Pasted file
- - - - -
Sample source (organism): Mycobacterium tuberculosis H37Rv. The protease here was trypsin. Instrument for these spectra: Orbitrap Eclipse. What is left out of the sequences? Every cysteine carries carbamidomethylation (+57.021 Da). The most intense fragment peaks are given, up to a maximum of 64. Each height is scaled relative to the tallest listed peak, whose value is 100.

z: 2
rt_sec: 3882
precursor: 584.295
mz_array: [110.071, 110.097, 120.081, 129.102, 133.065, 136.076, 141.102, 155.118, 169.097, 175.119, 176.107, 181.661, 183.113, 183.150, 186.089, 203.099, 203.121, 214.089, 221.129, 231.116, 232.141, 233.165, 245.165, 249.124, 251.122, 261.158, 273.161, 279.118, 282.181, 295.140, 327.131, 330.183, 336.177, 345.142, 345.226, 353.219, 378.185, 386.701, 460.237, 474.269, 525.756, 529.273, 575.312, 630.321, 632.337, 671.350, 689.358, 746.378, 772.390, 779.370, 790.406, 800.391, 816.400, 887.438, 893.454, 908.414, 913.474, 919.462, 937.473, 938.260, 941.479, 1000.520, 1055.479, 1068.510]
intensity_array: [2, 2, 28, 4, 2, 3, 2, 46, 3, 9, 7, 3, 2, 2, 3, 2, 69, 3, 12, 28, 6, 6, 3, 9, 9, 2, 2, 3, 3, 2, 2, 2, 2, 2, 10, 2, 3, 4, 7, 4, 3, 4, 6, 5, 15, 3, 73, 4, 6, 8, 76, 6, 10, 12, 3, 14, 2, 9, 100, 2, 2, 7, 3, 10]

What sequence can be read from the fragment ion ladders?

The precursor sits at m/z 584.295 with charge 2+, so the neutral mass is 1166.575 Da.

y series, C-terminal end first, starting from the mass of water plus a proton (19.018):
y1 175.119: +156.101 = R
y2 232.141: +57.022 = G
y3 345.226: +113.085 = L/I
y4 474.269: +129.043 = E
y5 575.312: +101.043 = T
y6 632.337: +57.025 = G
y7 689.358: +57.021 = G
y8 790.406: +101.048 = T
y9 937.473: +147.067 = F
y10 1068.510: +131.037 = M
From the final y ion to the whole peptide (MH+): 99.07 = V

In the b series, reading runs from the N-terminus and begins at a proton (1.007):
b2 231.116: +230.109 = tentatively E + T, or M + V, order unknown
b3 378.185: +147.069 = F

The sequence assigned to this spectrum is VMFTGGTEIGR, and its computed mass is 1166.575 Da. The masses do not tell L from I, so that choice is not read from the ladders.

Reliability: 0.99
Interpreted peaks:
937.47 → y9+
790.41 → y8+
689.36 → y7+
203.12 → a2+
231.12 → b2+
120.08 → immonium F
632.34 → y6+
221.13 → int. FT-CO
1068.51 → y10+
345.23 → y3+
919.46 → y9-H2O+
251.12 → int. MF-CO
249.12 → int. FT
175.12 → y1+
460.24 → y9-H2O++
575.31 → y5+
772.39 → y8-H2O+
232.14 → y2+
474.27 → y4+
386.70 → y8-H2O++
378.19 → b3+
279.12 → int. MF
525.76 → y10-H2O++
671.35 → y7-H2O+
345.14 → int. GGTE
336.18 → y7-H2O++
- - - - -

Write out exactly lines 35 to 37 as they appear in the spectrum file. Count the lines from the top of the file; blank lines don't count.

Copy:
1068.51 → y10+
345.23 → y3+
919.46 → y9-H2O+